While defense and military officials worked steadily to man the rudder, apparently to steer the issue, and even the whole project out of further heeling, Alejano talked about the nitty-gritty of the contract and the Navy’s CMS requirement.
The CMS is considered as the “brain” of any military ship as it integrates its systems, including its weapons, sensors, communication and navigation, among others.
Alejano made a comparison of the CMS of Thales Tacticos and Hanwha Thales by using data and information provided by no less than the Navy at the project’s infancy.
The former military man-turned-lawmaker said Thales Tacticos’ program is being used by 23 navies around the world and has been installed in around 172 ships. Its latest model, Baseline 2, was also developed in 2012.
On the other hand, Hanwha Thales’s CMS, or the “Hanwha Systems,” is only being used by the South Korean Navy, although there is an ongoing contract with the Malaysian Navy for its use for training purposes. Its model, “Baseline 0,” was developed in the 1990s.
Tacticos’s system is compatible with TDL (tactical data link) 16, which is a C4ISTAR (command, control, communications, computers, information/intelligence, surveillance, targeting acquisition and reconnaissance) requirement of the AFP, and is in service support around the world, being the world’s largest systems integrator.
On the other hand, Hanwha’s TDL 16 is still being developed and is targeted to be available by next year, thus, its design is still “not proven.”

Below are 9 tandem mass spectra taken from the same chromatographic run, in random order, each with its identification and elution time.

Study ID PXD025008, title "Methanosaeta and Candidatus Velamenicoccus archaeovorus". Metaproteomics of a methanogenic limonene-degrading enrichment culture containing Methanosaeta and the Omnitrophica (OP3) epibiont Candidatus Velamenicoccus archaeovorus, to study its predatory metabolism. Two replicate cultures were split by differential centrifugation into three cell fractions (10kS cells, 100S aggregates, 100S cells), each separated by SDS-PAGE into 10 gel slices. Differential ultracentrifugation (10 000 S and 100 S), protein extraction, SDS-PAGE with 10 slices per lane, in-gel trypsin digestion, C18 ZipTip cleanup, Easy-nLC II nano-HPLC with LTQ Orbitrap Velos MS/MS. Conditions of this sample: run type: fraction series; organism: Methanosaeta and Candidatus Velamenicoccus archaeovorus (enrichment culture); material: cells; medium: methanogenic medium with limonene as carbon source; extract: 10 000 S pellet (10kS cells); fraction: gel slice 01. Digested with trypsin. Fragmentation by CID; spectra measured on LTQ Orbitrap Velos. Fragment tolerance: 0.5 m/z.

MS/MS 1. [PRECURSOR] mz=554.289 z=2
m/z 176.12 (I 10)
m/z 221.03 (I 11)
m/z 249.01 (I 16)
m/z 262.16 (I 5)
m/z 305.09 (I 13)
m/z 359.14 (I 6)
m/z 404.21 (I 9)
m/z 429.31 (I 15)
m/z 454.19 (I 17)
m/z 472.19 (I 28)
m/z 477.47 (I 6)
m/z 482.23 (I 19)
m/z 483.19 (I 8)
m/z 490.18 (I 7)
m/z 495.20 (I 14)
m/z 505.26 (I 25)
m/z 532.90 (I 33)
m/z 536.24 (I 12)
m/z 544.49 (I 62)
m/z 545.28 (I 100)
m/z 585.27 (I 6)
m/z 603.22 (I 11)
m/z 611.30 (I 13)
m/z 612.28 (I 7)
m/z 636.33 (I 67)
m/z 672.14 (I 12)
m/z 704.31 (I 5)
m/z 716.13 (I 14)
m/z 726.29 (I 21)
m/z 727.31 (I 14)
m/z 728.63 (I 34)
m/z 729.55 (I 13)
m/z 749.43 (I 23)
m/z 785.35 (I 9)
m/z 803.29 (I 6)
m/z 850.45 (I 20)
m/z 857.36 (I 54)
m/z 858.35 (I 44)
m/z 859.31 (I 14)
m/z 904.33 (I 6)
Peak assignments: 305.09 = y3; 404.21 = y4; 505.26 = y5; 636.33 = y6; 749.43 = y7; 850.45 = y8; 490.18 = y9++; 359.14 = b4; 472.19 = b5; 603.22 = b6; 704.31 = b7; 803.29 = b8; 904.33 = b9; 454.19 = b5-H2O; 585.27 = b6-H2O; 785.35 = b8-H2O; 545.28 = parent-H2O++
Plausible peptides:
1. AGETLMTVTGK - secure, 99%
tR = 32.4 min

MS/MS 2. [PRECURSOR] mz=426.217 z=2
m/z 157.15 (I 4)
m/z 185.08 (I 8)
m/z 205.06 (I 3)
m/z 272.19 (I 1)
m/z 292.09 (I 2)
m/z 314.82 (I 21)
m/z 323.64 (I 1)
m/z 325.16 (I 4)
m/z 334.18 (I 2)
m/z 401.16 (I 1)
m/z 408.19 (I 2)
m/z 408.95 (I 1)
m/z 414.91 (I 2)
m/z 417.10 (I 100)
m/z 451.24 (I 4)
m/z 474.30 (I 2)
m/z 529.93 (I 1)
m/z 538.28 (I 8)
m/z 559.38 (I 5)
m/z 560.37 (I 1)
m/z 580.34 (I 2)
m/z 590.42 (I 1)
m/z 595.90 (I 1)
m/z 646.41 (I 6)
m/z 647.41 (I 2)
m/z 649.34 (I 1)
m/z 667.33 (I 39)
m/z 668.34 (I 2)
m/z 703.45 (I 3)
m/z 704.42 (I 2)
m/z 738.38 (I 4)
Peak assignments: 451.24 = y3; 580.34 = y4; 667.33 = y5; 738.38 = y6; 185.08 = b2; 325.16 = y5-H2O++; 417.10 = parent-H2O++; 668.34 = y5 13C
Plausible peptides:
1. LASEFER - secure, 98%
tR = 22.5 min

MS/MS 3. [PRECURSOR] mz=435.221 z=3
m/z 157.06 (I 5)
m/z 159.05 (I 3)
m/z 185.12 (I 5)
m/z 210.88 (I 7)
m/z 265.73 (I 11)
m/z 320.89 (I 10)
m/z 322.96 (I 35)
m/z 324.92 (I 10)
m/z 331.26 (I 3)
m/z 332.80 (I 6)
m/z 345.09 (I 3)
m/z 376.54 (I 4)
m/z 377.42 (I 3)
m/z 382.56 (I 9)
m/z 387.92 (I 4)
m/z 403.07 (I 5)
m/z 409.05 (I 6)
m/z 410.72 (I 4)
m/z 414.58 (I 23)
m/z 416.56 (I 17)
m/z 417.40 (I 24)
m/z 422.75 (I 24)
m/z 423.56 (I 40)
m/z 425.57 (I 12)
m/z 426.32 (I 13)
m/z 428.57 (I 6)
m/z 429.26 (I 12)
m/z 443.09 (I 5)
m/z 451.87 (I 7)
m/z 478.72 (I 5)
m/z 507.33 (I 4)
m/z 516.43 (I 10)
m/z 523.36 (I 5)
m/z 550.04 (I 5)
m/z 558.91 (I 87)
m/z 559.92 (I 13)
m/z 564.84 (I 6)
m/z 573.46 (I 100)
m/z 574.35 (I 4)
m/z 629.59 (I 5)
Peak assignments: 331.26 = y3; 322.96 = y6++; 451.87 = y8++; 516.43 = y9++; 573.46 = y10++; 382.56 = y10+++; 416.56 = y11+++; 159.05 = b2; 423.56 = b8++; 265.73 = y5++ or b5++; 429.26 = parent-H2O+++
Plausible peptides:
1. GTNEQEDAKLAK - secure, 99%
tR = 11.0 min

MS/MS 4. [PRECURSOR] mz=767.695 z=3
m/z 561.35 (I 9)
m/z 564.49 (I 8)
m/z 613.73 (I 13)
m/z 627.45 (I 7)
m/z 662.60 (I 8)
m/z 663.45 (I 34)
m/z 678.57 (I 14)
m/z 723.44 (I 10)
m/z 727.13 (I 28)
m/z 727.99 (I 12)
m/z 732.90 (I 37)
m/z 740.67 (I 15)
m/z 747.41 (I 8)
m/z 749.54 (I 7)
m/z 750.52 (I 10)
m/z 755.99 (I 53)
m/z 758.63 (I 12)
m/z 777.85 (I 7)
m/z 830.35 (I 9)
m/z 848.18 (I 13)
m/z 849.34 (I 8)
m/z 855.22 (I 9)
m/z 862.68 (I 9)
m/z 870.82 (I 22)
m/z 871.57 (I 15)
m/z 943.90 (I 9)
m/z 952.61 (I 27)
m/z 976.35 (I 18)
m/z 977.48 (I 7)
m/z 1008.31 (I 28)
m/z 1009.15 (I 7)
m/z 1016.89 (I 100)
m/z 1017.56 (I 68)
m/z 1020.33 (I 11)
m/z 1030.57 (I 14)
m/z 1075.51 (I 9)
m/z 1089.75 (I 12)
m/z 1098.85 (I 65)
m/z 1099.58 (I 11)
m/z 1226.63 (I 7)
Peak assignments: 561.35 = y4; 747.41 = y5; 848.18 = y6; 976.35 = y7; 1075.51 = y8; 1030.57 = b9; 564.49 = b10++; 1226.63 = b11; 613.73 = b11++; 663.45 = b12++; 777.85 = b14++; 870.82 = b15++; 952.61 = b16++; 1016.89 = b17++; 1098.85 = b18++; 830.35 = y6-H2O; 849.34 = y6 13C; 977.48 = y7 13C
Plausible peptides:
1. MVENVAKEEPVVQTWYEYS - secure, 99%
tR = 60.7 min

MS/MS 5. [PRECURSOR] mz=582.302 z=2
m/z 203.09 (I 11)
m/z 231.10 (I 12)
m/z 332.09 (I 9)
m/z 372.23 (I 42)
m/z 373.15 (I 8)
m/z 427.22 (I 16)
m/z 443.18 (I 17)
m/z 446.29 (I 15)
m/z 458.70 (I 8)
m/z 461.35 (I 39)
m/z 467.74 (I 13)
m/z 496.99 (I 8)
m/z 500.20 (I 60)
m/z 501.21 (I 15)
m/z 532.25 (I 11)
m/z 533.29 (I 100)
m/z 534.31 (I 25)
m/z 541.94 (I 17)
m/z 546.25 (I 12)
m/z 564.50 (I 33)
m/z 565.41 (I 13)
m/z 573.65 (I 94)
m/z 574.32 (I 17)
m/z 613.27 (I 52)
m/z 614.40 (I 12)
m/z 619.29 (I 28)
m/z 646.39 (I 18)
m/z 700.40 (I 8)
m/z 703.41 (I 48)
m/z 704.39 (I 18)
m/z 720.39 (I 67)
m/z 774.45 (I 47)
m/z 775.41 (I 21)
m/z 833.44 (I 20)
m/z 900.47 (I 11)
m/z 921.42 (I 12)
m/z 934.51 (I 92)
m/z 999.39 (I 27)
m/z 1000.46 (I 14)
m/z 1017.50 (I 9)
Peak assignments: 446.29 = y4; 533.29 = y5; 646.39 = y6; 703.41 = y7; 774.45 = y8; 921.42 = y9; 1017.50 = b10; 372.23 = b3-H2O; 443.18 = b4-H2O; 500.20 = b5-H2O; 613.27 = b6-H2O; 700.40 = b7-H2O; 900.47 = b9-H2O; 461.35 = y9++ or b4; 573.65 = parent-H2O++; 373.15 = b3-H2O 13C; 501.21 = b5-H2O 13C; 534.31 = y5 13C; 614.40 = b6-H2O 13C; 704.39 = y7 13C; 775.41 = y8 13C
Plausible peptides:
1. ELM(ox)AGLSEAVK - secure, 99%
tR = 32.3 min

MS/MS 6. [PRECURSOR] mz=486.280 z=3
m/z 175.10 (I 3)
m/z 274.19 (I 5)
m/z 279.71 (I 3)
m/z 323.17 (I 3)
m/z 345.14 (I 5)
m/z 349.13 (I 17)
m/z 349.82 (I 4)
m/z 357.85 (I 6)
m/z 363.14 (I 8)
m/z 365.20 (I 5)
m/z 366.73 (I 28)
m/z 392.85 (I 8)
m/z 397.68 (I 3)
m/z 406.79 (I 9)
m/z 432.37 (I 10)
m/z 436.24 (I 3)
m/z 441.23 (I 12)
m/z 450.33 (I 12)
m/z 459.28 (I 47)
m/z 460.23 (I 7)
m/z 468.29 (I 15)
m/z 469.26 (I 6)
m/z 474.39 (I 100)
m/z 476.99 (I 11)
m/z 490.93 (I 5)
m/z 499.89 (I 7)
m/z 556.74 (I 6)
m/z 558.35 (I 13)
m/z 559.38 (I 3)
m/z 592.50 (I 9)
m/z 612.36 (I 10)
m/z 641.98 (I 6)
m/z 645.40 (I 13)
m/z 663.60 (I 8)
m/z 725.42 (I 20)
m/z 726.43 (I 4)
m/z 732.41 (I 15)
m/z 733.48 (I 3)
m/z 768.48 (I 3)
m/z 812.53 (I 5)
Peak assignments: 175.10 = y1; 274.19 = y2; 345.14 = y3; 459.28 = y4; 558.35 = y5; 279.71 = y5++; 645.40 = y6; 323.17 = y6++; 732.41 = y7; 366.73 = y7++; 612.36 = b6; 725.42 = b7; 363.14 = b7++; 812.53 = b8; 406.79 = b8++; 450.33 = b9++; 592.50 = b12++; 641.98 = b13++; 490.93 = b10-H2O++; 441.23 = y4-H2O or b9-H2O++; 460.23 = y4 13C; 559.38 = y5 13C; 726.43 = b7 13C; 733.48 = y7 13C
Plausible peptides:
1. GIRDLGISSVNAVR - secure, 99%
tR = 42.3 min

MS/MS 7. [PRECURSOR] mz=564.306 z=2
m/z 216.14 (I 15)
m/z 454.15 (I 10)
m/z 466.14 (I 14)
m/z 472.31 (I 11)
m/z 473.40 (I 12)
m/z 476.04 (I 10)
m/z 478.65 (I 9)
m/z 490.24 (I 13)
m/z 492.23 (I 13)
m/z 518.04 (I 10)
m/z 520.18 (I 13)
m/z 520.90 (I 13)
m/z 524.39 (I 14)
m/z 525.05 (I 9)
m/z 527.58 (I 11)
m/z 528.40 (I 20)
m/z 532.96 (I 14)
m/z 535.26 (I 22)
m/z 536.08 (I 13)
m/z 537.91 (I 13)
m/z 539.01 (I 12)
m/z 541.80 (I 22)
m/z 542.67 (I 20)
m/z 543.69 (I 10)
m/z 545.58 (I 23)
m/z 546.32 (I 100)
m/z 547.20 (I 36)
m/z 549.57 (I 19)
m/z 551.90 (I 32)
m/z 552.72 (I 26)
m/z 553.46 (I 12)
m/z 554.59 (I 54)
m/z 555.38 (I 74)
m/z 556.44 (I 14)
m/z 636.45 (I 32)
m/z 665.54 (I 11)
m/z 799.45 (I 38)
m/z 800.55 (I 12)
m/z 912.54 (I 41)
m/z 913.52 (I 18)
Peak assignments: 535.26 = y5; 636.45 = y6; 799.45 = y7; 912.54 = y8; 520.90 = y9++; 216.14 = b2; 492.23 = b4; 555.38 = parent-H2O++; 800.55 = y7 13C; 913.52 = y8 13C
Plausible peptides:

It has “no integration experience,” Alejano claimed.
The former Marine captain said Thales Tacticos is a company with 60 years of experience, while Hanwha has 15 up to 20 years in its former partnership with Thales.
Alejano recalled that when a workshop was held in September 2016 for the finalization of the frigate contract and the ships’ building specifications and arrangement, the PNTWG (the Navy’s tactical working group) and the HHI agreed to include in the technical specifications the provision that the CMS “shall be compatible to Tactical Data Link 16.”
“This provision became controversial. Before the contract was signed on October 24, 2016, the PNTWG presented to the FOIC, PN [Philippine Navy], who at that time is Vice Admiral [Caesar] Taccad, and to Secretary Delfin Lorenzana of the DND. The Navy is always saying that their CMS preference is Thales Tacticos,” Alejano said.
Alejano claimed that the contract contains provisions that the Navy leadership and Lorenzana were not apparently aware of, and it was a document called the “maker’s list,” which is attached to the contract.
“The provisions were written in fine print at the bottom of the document, which states that the final selection of the maker is to be the shipbuilder’s sole right, as long as the equipment/system shall fulfill the owner’s requirements in building specifications and other design and build aspects,” Alejano said.
The document, according to him, only bears the signatures of “two Koreans only,” and none on the part of the other party.
“Allowing the shipbuilder to dictate the configuration of a warship is gravely dangerous when it comes to national security and defending one’s sovereignty. The end user must dictate what mission-critical equipment they should choose while getting the best value for money,” Alejano said.
“Why did such a provision manage to get through the contract?” he asked.